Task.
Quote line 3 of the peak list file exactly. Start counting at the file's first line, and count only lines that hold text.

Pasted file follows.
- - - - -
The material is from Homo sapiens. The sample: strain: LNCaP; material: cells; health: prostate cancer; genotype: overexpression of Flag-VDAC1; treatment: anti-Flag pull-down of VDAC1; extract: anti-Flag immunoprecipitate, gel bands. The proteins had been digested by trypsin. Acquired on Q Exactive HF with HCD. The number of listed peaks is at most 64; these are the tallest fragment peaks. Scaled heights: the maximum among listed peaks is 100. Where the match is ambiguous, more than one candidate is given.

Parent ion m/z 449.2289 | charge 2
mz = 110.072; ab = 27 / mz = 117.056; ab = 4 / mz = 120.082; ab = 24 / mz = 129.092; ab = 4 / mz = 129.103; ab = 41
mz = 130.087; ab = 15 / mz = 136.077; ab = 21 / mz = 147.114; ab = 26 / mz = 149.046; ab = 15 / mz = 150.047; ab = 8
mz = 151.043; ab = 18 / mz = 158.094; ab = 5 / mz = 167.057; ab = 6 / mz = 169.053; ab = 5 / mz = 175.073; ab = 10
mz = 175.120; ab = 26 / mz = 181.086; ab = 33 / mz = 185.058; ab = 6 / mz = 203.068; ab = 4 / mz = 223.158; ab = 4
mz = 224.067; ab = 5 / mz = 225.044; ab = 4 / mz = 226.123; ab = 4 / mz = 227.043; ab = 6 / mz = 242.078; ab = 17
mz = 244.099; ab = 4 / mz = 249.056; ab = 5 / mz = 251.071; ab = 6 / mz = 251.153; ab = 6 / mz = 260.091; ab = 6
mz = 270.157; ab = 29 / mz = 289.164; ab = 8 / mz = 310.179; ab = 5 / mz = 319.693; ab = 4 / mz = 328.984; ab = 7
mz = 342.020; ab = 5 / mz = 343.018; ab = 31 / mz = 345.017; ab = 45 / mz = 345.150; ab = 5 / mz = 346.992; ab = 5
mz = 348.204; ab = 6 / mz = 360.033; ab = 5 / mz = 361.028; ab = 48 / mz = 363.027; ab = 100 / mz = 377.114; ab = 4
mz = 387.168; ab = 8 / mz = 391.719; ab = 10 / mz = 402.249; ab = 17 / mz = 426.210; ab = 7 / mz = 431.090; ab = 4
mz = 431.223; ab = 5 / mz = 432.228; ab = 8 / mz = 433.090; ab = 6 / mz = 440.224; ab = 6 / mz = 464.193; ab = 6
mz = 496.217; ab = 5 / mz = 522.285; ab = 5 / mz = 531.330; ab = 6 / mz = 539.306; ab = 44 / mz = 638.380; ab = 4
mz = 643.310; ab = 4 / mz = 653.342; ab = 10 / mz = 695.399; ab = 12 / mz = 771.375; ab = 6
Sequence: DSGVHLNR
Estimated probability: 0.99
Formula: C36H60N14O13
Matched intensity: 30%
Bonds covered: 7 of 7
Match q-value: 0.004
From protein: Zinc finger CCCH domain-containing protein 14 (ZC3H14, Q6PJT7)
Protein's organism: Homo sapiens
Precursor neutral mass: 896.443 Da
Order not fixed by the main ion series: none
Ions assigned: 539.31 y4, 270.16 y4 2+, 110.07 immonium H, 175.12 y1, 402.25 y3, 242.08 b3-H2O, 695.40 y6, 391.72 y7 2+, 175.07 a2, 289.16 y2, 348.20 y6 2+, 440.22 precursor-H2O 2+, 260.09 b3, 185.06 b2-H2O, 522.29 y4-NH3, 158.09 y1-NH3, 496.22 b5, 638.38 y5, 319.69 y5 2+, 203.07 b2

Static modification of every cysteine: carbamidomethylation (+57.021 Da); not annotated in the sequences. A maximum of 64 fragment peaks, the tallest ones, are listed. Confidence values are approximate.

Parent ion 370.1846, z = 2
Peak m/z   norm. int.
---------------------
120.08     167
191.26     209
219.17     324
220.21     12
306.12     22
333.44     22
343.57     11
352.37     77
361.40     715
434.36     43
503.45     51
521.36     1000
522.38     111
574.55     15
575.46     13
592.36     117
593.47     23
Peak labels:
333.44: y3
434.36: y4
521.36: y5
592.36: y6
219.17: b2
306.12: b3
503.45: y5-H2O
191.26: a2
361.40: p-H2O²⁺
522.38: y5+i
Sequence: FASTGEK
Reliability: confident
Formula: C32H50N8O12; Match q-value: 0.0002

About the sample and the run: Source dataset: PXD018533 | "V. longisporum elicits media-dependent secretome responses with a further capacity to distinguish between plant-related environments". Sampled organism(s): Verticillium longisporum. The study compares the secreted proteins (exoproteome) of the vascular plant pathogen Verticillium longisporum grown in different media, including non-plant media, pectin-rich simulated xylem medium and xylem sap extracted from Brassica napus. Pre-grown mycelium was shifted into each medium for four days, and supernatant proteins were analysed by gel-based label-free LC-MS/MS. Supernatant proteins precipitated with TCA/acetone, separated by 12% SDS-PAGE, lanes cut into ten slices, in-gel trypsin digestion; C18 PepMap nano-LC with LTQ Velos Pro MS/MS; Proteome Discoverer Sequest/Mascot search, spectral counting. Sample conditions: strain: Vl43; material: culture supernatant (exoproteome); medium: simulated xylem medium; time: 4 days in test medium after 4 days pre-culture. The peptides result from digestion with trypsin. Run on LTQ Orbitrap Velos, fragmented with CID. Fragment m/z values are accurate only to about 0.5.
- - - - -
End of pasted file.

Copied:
mz = 110.072; ab = 27 / mz = 117.056; ab = 4 / mz = 120.082; ab = 24 / mz = 129.092; ab = 4 / mz = 129.103; ab = 41